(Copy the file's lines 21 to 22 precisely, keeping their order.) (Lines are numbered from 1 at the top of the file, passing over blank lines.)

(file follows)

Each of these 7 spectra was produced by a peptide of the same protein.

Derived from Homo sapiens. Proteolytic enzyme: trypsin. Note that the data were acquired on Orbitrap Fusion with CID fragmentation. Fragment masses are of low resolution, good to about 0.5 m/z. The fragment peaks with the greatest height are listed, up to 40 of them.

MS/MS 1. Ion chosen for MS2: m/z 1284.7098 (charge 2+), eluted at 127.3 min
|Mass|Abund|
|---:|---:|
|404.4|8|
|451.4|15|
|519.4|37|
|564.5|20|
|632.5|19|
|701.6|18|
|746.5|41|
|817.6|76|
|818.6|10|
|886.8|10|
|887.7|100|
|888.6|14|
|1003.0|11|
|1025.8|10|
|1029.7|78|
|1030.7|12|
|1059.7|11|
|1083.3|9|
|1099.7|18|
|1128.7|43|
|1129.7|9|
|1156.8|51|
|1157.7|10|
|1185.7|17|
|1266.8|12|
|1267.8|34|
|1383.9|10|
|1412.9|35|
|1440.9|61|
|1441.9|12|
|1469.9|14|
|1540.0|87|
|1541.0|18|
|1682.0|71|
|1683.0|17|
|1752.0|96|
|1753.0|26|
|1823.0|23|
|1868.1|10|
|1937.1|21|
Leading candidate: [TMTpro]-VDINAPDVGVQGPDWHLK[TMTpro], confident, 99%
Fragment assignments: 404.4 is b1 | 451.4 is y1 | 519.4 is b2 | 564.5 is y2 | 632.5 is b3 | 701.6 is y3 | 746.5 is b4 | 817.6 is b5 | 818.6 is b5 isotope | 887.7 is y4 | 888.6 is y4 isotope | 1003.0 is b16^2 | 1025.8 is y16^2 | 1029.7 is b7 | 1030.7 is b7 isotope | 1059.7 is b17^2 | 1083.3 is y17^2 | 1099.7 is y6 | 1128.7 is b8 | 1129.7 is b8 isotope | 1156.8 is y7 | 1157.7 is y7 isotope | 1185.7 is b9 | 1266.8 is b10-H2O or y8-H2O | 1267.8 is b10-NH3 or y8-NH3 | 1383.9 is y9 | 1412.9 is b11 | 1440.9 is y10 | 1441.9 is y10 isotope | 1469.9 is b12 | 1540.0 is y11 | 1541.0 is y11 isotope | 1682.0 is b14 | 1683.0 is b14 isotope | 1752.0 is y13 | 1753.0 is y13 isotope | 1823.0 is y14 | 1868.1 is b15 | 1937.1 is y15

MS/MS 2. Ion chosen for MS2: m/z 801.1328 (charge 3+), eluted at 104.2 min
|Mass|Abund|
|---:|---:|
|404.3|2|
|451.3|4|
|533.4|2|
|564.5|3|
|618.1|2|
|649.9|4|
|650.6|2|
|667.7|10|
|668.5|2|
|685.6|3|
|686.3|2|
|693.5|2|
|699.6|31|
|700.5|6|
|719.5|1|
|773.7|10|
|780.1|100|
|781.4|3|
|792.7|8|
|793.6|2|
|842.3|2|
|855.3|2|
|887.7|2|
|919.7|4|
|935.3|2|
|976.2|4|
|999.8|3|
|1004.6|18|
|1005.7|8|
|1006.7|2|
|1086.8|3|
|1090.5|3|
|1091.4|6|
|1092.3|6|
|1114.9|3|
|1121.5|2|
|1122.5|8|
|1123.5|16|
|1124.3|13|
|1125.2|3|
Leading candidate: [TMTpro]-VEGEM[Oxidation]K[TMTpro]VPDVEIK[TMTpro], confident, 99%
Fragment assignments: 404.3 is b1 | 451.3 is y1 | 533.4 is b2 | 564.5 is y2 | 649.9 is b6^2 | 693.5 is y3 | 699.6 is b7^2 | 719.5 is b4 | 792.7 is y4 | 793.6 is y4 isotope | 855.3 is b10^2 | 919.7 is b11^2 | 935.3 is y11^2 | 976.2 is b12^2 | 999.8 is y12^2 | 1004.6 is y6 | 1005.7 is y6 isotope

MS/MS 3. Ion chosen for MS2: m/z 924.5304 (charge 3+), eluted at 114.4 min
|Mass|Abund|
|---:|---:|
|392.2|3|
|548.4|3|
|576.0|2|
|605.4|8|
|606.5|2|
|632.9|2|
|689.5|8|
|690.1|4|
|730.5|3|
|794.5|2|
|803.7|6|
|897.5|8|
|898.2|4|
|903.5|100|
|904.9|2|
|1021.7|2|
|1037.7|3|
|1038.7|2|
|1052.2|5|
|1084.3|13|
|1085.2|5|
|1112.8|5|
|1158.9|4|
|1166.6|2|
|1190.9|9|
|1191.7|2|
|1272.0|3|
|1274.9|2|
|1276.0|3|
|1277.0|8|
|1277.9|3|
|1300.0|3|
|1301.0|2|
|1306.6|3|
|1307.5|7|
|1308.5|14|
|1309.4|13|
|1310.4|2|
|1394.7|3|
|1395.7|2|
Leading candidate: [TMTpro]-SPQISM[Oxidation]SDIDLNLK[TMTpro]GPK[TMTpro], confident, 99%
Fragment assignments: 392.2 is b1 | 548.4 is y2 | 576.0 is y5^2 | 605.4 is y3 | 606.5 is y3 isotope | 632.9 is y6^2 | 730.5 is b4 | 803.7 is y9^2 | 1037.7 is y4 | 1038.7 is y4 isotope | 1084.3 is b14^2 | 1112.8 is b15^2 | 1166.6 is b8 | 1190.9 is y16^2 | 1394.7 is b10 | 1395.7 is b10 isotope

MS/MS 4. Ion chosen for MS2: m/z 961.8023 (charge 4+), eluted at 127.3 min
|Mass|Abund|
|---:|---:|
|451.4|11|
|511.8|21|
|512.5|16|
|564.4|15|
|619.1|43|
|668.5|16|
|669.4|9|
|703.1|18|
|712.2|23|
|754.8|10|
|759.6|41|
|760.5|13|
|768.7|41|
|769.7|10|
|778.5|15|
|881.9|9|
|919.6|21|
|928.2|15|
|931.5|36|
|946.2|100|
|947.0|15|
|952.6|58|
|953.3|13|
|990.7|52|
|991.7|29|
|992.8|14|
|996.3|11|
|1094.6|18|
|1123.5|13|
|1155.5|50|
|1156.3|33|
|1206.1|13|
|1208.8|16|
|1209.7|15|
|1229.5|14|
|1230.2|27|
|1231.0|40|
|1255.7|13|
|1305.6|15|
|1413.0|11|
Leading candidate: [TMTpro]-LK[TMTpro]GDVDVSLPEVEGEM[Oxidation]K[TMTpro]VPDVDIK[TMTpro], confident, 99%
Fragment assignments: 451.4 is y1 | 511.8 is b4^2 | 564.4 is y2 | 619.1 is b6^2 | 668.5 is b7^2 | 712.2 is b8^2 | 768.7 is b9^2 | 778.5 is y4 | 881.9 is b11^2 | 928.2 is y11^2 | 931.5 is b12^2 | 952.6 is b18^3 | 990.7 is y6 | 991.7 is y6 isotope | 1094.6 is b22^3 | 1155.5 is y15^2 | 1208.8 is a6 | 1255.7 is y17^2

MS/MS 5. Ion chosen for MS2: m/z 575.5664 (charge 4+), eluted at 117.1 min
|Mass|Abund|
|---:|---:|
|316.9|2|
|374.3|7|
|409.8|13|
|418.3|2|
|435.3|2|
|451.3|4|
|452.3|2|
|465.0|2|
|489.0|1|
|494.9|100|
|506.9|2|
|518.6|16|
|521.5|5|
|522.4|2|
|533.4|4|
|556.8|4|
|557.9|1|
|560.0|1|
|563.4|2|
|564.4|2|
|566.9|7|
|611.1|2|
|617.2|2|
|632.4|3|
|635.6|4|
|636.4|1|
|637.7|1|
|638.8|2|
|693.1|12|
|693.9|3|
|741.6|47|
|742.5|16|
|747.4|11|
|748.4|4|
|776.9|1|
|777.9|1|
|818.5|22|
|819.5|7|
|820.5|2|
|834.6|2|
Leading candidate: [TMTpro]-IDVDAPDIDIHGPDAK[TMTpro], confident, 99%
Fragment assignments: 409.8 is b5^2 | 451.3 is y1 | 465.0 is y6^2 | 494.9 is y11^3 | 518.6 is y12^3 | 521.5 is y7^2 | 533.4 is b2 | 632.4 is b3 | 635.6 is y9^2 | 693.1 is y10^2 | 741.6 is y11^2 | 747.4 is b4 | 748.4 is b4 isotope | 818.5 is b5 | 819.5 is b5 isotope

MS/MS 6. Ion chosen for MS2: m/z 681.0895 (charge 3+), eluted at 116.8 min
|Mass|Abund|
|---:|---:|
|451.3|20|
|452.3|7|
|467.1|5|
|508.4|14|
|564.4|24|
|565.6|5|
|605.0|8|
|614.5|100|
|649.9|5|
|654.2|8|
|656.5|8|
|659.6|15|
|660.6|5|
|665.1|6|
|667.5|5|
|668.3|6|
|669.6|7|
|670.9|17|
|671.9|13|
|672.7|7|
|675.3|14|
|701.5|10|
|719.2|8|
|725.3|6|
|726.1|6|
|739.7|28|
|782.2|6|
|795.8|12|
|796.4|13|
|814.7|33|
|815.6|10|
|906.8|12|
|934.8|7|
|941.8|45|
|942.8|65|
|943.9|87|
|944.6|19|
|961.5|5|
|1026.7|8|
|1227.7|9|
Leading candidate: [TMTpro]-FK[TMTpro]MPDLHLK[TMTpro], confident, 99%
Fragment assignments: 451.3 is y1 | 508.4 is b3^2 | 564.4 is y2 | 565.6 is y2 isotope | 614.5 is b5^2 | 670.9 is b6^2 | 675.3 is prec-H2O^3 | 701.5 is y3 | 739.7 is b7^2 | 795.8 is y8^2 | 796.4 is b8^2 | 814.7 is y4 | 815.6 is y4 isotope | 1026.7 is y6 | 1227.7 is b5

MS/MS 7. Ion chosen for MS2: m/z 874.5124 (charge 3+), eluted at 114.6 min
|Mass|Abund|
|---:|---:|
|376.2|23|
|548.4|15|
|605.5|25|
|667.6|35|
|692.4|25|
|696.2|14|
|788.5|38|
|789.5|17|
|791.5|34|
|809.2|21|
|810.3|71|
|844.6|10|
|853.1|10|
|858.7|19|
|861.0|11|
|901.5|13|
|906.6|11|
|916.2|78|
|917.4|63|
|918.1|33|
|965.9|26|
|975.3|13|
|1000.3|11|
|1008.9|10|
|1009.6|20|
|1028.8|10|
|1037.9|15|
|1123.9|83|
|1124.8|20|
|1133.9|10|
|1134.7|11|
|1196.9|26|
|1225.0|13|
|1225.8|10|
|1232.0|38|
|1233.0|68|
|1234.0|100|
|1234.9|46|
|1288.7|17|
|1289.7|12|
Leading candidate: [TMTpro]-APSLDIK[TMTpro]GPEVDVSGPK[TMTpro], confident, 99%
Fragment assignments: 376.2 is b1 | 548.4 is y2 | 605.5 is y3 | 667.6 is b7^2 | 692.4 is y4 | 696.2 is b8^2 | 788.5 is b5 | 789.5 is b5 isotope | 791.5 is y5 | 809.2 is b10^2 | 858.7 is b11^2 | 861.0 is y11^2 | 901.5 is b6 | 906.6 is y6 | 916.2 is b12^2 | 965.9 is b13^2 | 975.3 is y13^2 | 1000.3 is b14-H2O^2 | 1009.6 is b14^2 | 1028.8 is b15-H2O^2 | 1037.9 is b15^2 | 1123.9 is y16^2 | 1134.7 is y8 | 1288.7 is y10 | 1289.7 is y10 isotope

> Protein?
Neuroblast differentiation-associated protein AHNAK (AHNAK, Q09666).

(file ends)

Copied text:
|1030.7|12|
|1059.7|11|